Bangladesh 2nd fastest growing economy in South Asia: WB
Bangladesh’s economy is forecasting to grow faster than all countries in South Asia except Bhutan in the current fiscal year, World Bank has said.
According to the latest edition of the “South Asia Economic Focus, Making (De) Centralisation Work”, the gross domestic product in Bangladesh is projected to moderate to 7.2 per cent this fiscal year and 7.3 per cent the following one.
“The outlook is clouded by rising vulnerability financial sector, but the economy is likely to maintain growth above seven per cent, supported by a robust macroeconomic framework, political stability, and strong public investment,” the WB report said.
The report forecasts that Bangladesh’s economy would grow at a faster pace than India, Nepal, Sri Lanka, Pakistan, the Maldives and Afghanistan.
The report said Bhutan’s GDP growth is expected to jump to 7.4 per cent this fiscal year.
In India, after the broad-based deceleration in the first quarters of this fiscal year, growth is projected to fall to six per cent this fiscal year that ending in March next year.
The growth is expected to gradually recover to 6.9 per cent in the fiscal year 2020-21 and to 7.2 per cent in the following year.
Pakistan’s growth is projected to deteriorate further to 2.4 per cent this fiscal year.
In Sri Lanka, the growth is expected to soften to 2.7 per cent in 2019.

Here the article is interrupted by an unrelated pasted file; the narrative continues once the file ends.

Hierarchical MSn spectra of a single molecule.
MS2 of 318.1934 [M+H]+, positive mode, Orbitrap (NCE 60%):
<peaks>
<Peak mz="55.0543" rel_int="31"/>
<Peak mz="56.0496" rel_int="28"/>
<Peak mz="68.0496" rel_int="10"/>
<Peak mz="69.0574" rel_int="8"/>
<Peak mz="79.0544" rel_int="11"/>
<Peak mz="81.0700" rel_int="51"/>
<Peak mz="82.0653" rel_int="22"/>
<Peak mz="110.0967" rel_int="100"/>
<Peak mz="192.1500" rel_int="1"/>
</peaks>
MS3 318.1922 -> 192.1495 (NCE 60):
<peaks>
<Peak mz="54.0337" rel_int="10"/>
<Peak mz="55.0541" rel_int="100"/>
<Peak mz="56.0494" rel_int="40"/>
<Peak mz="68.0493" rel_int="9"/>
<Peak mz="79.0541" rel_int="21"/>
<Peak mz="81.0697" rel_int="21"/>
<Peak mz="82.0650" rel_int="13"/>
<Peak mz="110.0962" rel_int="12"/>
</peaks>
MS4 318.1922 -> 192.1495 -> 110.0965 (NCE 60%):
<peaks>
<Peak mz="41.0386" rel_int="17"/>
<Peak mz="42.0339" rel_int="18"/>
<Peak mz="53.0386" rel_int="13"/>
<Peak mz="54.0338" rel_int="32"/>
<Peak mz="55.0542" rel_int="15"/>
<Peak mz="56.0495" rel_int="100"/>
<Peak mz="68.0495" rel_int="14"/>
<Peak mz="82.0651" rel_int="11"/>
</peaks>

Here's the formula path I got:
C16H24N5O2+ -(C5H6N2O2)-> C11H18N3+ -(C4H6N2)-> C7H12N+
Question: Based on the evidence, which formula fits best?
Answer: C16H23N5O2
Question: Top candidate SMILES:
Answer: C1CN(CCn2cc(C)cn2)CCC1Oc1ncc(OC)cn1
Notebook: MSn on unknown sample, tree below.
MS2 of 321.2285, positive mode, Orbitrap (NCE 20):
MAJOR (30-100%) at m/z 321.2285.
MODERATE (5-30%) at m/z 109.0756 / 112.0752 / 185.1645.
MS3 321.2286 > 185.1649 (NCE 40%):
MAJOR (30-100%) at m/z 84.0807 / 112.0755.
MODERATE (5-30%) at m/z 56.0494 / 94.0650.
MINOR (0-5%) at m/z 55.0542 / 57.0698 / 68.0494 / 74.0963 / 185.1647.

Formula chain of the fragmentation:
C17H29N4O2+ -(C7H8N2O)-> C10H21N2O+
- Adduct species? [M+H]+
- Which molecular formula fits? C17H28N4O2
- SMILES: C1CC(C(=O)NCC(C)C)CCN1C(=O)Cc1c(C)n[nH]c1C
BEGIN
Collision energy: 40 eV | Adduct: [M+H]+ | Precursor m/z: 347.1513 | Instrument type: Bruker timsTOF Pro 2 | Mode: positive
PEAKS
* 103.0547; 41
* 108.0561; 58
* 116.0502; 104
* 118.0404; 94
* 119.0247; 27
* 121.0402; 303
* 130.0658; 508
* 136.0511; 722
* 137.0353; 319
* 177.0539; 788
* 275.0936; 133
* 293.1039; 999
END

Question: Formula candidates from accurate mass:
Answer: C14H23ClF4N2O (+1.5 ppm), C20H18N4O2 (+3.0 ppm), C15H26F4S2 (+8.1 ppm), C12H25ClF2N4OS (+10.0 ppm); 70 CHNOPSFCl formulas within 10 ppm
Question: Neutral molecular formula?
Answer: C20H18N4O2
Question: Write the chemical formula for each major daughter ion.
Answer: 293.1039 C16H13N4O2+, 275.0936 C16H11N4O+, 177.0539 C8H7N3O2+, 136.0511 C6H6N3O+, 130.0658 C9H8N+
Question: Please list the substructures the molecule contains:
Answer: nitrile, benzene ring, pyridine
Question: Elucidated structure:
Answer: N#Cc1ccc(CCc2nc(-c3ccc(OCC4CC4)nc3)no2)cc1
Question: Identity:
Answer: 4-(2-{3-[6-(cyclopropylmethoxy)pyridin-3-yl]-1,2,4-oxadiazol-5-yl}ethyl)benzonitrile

In the Maldives, growth is expected to reach 5.2 per cent in 2019 and in Nepal, GDP growth is projected to average 6.5 per cent over this and next fiscal year.
Afghanistan is expected to recover and reach three per cent in 2020 and 3.5 per cent in 2021.
In line with a global downward trend, the growth in South Asia is projected to slow to 5.9 per cent in 2019, down 1.1 percentage points from April 2019 estimates, casting uncertainty about a rebound in the short term.
The report finds the strong domestic demand, which propped high growth in the past, has weakened, driving a slowdown across the region.
“Declining industrial production and imports, as well as tensions in the financial markets, reveal a sharp economic slowdown in South Asia,” said Hartwig Schafer, vice president of the World Bank for South Asia, in a statement.
“As global and domestic uncertainties cloud the region’s economic outlook, South Asian countries should pursue stimulating economic policies to boost private consumption and beef up investments.”
In a focus section, the report highlights how their economies become more sophisticated, South Asian countries have made decentralisation a priority to improve the delivery of public services.
With multiple initiatives underway across the region to shift more political and fiscal responsibilities to local governments, the report warns, however, that decentralisation efforts in South Asia have so far yielded mixed results.
For decentralisation to work, central authorities should wield incentives and exercise quality control to encourage innovation and accountability at the local level.
Rather than a mere reshuffling of power, the report calls for more complementary roles across all tiers of government, in which national authorities remain proactive in empowering local governments for better service delivery.
“Decentralisation in South Asia has yet to deliver in its promises and if it is not properly managed it can degenerate into fragmentation,” said Hans Timmer, chief economist of the WB for South Asia.
“To make decentralisation work for their citizens, we encourage South Asian central governments to allocate their resources judiciously, create incentives to help local communities to compete in integrated markets and provide equal opportunities to their people,” he said.